Human Rights Watch
Human Rights Watch
Human Rights Watch (HRW) is an international non-governmental organization that conducts research and advocacy on human rights. HRW headquarters are in New York City with offices in Amsterdam, Beirut, Berlin, Brussels, Chicago, Geneva, Johannesburg, London, Los Angeles, Moscow, Nairobi, Paris, San Francisco, Sydney, Tokyo, Toronto, Washington, D.C., and Zurich.
As of June 2011, the organization’s annual expenses totaled $50.6 million. Read more
Human Rights Watch World Reports -- 2012 - 1016
World Report 2016 summarizes key human rights issues in more than 90 countries and territories worldwide. It reflects investigative work that Human Rights Watch staff undertook in 2015, usually in close partnership with human rights activists in the country in focus.
In his keynote essay, Human Rights Watch Executive Director Kenneth Roth details how fear drove global developments of 2015. Fears of terror attacks and potential impact of refugee influx led to a scaling back of rights in Europe and other regions. In China, Ethiopia, India, and Russia, fears that social media will energize social and political movements helped to drive a disturbing global trend: the adoption of repressive new laws and policies targeting civil society. Roth traces the ways in which human rights law can and should guide responses to these major global developments. Read more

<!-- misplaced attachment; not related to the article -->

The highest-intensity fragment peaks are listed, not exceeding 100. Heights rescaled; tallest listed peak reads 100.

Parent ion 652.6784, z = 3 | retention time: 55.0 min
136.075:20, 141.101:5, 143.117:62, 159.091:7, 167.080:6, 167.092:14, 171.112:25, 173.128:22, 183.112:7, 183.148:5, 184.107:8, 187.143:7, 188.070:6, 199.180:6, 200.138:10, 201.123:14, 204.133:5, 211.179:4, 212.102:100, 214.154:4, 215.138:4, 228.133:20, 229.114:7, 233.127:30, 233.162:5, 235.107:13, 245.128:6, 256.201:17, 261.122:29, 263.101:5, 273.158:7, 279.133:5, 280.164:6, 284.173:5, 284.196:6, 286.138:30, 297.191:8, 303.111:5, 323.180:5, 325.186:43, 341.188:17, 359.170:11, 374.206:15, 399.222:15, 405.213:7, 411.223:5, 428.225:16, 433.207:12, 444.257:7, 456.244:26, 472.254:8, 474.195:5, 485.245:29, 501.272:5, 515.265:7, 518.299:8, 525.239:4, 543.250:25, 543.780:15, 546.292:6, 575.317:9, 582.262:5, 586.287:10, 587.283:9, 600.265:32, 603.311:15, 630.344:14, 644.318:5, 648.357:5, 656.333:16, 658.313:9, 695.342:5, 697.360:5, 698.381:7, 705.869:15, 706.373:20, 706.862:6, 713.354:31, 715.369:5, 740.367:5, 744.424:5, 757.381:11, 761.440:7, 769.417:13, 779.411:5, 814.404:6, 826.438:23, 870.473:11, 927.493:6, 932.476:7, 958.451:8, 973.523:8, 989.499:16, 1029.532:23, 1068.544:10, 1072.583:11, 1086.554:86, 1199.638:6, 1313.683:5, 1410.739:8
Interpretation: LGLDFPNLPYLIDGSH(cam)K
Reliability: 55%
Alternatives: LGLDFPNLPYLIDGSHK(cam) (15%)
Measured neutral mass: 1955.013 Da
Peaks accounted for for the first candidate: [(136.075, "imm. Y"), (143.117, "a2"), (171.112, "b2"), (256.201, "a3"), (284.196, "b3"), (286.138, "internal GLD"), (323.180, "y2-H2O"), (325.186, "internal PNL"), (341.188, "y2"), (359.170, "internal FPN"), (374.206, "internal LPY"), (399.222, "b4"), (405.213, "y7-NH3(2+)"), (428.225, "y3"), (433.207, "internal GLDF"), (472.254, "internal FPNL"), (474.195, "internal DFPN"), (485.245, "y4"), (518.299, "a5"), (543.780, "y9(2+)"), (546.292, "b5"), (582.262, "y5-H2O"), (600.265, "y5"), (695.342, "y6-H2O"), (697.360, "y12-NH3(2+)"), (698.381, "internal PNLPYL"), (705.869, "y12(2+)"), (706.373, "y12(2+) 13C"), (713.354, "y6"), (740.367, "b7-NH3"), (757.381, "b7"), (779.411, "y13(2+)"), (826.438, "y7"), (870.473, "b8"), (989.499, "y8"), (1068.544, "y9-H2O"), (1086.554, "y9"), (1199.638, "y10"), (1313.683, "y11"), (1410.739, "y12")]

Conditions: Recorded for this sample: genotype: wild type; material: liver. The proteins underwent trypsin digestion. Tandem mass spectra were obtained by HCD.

World Report 2015 is Human Rights Watch’s 25th annual review of human rights practices around the globe. It summarizes key human rights issues in more than 90 countries and territories worldwide.
In his keynote, Human Rights Watch Executive Director Kenneth Roth reflects on a year so tumultuous, "it can seem as if the world is unraveling." Surveying several of the year’s most daunting security challenges—including the rise of the extremist group Islamic State (also known as ISIS), China’s crackdown on Uighurs in Xinjiang, and Mexico’s abuse-riddled war on drugs—Roth stresses the important role that human rights violations played in fomenting and aggravating those crises.
The report reflects extensive investigative work that Human Rights Watch staff undertook in 2014, usually in close partnership with human rights activists in the country in question. It also reflects the work of our advocacy team, which monitors policy developments and strives to persuade governments and international institutions to curb abuses and promote human rights. Read more
World Report 2014 is Human Rights Watch’s 24th annual review of human rights practices around the globe. It summarizes key human rights issues in more than 90 countries and territories worldwide, drawing on events through November 2013.
Reflecting on the "Rights Struggles of 2013," Executive Director Kenneth Roth highlights the slaughter of civilians in Syria in the face of a weak international response; "abusive majoritarianism" among governments who voice commitment to democracy but in reality use the real or perceived preferences of the majority to limit dissent and suppress minorities; and new disclosures in the United States about the use of dragnet surveillance and targeted drone killings.